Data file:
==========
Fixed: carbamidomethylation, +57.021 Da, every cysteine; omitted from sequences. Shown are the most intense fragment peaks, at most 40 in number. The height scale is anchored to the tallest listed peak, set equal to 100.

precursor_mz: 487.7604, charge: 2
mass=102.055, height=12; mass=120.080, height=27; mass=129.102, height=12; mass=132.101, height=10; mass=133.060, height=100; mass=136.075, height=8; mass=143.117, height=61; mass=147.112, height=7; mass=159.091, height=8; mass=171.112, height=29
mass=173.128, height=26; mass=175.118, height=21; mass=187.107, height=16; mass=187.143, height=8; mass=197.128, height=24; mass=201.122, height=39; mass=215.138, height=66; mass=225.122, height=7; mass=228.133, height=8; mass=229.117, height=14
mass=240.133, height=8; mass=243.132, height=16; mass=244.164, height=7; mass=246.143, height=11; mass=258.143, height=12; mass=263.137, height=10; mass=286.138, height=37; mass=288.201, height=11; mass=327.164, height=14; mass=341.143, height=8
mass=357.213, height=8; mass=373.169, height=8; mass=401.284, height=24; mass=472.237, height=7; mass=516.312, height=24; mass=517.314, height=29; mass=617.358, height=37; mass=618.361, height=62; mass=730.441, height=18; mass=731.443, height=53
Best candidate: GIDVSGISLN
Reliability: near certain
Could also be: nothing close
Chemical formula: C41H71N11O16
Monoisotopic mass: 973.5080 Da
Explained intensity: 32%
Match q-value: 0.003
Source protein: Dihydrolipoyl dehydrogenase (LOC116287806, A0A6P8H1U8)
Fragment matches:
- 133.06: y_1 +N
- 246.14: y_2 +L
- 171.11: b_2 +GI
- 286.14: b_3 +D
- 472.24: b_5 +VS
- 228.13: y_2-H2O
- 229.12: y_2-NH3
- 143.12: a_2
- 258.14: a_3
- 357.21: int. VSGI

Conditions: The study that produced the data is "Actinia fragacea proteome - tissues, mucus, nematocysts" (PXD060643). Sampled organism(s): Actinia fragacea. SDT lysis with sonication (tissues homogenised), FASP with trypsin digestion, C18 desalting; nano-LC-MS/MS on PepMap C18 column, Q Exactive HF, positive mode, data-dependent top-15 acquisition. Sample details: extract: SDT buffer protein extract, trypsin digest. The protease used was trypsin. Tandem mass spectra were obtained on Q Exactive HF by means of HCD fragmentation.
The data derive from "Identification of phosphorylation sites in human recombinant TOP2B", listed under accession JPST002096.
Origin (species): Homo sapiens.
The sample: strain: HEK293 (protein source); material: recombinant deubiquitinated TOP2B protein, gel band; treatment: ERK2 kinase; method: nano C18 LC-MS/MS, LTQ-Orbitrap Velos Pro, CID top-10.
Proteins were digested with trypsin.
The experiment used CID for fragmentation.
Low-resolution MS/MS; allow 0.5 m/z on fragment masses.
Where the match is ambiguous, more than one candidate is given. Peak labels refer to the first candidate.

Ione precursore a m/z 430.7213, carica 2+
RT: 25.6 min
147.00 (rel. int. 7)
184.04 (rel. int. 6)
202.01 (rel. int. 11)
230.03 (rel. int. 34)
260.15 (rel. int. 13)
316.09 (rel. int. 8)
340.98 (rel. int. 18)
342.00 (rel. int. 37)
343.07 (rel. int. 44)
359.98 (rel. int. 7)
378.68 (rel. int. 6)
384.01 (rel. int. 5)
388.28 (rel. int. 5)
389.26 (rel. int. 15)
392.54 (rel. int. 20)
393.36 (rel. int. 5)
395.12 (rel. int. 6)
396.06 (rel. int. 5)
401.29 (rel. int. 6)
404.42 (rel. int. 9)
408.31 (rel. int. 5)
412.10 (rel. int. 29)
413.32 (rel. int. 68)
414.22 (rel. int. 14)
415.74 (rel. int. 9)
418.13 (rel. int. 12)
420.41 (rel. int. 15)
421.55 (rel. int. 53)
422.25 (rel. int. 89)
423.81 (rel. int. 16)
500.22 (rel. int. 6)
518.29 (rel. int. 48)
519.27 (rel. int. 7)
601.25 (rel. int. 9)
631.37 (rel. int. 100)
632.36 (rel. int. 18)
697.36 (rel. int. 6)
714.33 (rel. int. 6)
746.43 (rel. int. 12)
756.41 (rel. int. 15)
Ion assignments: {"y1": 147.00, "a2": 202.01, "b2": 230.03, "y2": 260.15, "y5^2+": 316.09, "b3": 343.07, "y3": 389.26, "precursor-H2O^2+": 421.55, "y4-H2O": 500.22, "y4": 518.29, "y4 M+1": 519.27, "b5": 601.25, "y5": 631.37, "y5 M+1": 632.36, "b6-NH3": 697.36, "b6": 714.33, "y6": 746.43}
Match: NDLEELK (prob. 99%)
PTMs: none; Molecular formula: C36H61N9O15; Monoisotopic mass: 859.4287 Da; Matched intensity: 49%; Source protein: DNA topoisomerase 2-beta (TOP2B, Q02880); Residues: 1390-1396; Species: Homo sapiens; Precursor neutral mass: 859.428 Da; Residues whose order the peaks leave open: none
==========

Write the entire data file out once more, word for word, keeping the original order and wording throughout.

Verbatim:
Fixed: carbamidomethylation, +57.021 Da, every cysteine; omitted from sequences. Shown are the most intense fragment peaks, at most 40 in number. The height scale is anchored to the tallest listed peak, set equal to 100.

precursor_mz: 487.7604, charge: 2
mass=102.055, height=12; mass=120.080, height=27; mass=129.102, height=12; mass=132.101, height=10; mass=133.060, height=100; mass=136.075, height=8; mass=143.117, height=61; mass=147.112, height=7; mass=159.091, height=8; mass=171.112, height=29
mass=173.128, height=26; mass=175.118, height=21; mass=187.107, height=16; mass=187.143, height=8; mass=197.128, height=24; mass=201.122, height=39; mass=215.138, height=66; mass=225.122, height=7; mass=228.133, height=8; mass=229.117, height=14
mass=240.133, height=8; mass=243.132, height=16; mass=244.164, height=7; mass=246.143, height=11; mass=258.143, height=12; mass=263.137, height=10; mass=286.138, height=37; mass=288.201, height=11; mass=327.164, height=14; mass=341.143, height=8
mass=357.213, height=8; mass=373.169, height=8; mass=401.284, height=24; mass=472.237, height=7; mass=516.312, height=24; mass=517.314, height=29; mass=617.358, height=37; mass=618.361, height=62; mass=730.441, height=18; mass=731.443, height=53
Best candidate: GIDVSGISLN
Reliability: near certain
Could also be: nothing close
Chemical formula: C41H71N11O16
Monoisotopic mass: 973.5080 Da
Explained intensity: 32%
Match q-value: 0.003
Source protein: Dihydrolipoyl dehydrogenase (LOC116287806, A0A6P8H1U8)
Fragment matches:
- 133.06: y_1 +N
- 246.14: y_2 +L
- 171.11: b_2 +GI
- 286.14: b_3 +D
- 472.24: b_5 +VS
- 228.13: y_2-H2O
- 229.12: y_2-NH3
- 143.12: a_2
- 258.14: a_3
- 357.21: int. VSGI

Conditions: The study that produced the data is "Actinia fragacea proteome - tissues, mucus, nematocysts" (PXD060643). Sampled organism(s): Actinia fragacea. SDT lysis with sonication (tissues homogenised), FASP with trypsin digestion, C18 desalting; nano-LC-MS/MS on PepMap C18 column, Q Exactive HF, positive mode, data-dependent top-15 acquisition. Sample details: extract: SDT buffer protein extract, trypsin digest. The protease used was trypsin. Tandem mass spectra were obtained on Q Exactive HF by means of HCD fragmentation.
The data derive from "Identification of phosphorylation sites in human recombinant TOP2B", listed under accession JPST002096.
Origin (species): Homo sapiens.
The sample: strain: HEK293 (protein source); material: recombinant deubiquitinated TOP2B protein, gel band; treatment: ERK2 kinase; method: nano C18 LC-MS/MS, LTQ-Orbitrap Velos Pro, CID top-10.
Proteins were digested with trypsin.
The experiment used CID for fragmentation.
Low-resolution MS/MS; allow 0.5 m/z on fragment masses.
Where the match is ambiguous, more than one candidate is given. Peak labels refer to the first candidate.

Ione precursore a m/z 430.7213, carica 2+
RT: 25.6 min
147.00 (rel. int. 7)
184.04 (rel. int. 6)
202.01 (rel. int. 11)
230.03 (rel. int. 34)
260.15 (rel. int. 13)
316.09 (rel. int. 8)
340.98 (rel. int. 18)
342.00 (rel. int. 37)
343.07 (rel. int. 44)
359.98 (rel. int. 7)
378.68 (rel. int. 6)
384.01 (rel. int. 5)
388.28 (rel. int. 5)
389.26 (rel. int. 15)
392.54 (rel. int. 20)
393.36 (rel. int. 5)
395.12 (rel. int. 6)
396.06 (rel. int. 5)
401.29 (rel. int. 6)
404.42 (rel. int. 9)
408.31 (rel. int. 5)
412.10 (rel. int. 29)
413.32 (rel. int. 68)
414.22 (rel. int. 14)
415.74 (rel. int. 9)
418.13 (rel. int. 12)
420.41 (rel. int. 15)
421.55 (rel. int. 53)
422.25 (rel. int. 89)
423.81 (rel. int. 16)
500.22 (rel. int. 6)
518.29 (rel. int. 48)
519.27 (rel. int. 7)
601.25 (rel. int. 9)
631.37 (rel. int. 100)
632.36 (rel. int. 18)
697.36 (rel. int. 6)
714.33 (rel. int. 6)
746.43 (rel. int. 12)
756.41 (rel. int. 15)
Ion assignments: {"y1": 147.00, "a2": 202.01, "b2": 230.03, "y2": 260.15, "y5^2+": 316.09, "b3": 343.07, "y3": 389.26, "precursor-H2O^2+": 421.55, "y4-H2O": 500.22, "y4": 518.29, "y4 M+1": 519.27, "b5": 601.25, "y5": 631.37, "y5 M+1": 632.36, "b6-NH3": 697.36, "b6": 714.33, "y6": 746.43}
Match: NDLEELK (prob. 99%)
PTMs: none; Molecular formula: C36H61N9O15; Monoisotopic mass: 859.4287 Da; Matched intensity: 49%; Source protein: DNA topoisomerase 2-beta (TOP2B, Q02880); Residues: 1390-1396; Species: Homo sapiens; Precursor neutral mass: 859.428 Da; Residues whose order the peaks leave open: none